Harman's Eat & Drink unleashes a dinner series to celebrate the culinary scene's unsung kitchen heroes
Kyle Foster, chef de cuisine at Colt & Gray.
The restaurant business, muses Mark Fischer, exec chef of Harman's Eat & Drink, is "seriously peculiar." Chefs, he continues, "have become really high-profile, and they're granted an inordinate amount of admiration and given an inordinate amount of credit for the successes that are their restaurants, much of it completely justifiable."
But in the shadow of every great chef, he stresses, there's an unsung hero.
"Behind every good chef and every good restaurant is a really talented and hardworking chef de cuisine or sous-chef," points out Fischer, who also owns Phat Thai and Town in Carbondale and the Pullman in Glenwood Springs. It's they, he concedes, "who do most of the heavy lifting, and yet they rarely get the recognition or the props they deserve, nor the ink they've earned."
So in the spirit of giving props to the men and women -- the chefs of the future -- who, day in and day out, work their asses off in the kitchen, mostly unheralded, Fischer, along with Harman's exec chef, John Little, is rolling out an Unsung Hero Dinner series. "We thought we'd give them all a moment in the spotlight to feature their talents, skills and passions," says Fischer, noting that the dinners are "meant to be about the ones who do most of the heavy lifting at their respective restaurants."
The first of those celebratory dinners ballyhooing sous-chefs, chef de cuisines and pastry chefs, will take place on Monday, March 31 at 7 p.m. and strut the talents of Tiffany Leong (Duo); Kyle Foster (Colt & Gray); Zach Ohli (Coohills); Liz Farral (Mizuna); and Ian Mair (Harman's).
And every other month after that, another group of five sous chefs, chef de cuisines, pastry chefs, along with their ilk, will gather at Harman's to prepare five courses paired with five beverages.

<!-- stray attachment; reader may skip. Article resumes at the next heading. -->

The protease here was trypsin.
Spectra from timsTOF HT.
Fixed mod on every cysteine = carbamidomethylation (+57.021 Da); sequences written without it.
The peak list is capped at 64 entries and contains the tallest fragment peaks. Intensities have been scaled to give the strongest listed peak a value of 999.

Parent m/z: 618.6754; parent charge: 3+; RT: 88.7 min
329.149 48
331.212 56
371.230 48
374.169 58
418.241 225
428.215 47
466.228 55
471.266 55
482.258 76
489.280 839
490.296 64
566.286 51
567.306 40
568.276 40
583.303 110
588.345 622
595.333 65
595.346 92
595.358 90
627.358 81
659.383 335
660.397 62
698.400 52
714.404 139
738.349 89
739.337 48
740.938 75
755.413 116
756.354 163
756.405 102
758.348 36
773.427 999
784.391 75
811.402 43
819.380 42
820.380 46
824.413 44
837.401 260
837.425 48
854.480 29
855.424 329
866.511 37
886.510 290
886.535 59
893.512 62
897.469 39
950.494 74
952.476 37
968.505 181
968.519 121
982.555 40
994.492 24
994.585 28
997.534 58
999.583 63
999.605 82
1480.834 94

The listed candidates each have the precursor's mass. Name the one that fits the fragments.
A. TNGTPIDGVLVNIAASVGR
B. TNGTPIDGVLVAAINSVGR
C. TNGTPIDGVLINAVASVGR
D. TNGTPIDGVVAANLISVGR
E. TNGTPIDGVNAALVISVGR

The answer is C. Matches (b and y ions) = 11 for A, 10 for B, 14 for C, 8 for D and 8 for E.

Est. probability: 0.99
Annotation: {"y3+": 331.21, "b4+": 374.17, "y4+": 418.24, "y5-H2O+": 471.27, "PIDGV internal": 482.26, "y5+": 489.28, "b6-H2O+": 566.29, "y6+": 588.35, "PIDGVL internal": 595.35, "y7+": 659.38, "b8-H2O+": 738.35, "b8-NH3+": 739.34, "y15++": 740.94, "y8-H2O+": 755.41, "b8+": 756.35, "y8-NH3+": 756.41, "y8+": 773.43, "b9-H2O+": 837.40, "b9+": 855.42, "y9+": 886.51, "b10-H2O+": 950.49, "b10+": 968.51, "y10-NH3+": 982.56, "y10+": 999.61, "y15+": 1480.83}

"The idea is that this will be an open format for unsung local talent to throw down with like-minded people and raise money for a good cause," says Little, adding that the profits from the dinners will be donated to charity. The March dinner, he notes, will benefit Project Angel Heart.
"Mark has always been extremely unselfish and always gives praise to his staff, and I just feel like there has to be a way to help other great, young talents get their names out there, as well," adds Little. "Young chefs are putting their hearts and souls on their plates and really not making much money in the process, so to give them the opportunity to cook in their own styles and hopefully get their names out there -- that's the goal, and our wish is that it can grow to be something special in this city."
Seats to the March 31 dinner are $65, and reservations are required; call 303-388-7428 to make yours.
In the meantime, here's the menu, which highlights the almighty egg.
Beef tartare with smoked trout roe, trout chips and black garlic
Vodka-cured organic salmon, smoked mustard sponge cake, "everything" spice seaweed sprinkle, fennel custard and cured yolk
Kyle Foster/Colt & Gray
Brown butter lemon curd, turnip/radish, quail egg, nicoise, watercress and pork liver "buttarga"
Poached egg, caviar, monkfish "foie gras" terrine, sea beans, buttermilk foam and brioche crumble
Pappardelle with guanciale, tarragon and sous-vide yolk
Egg on a stick
Coconut Bavarian, pineapple curd, caramel crunch and pineapple crisp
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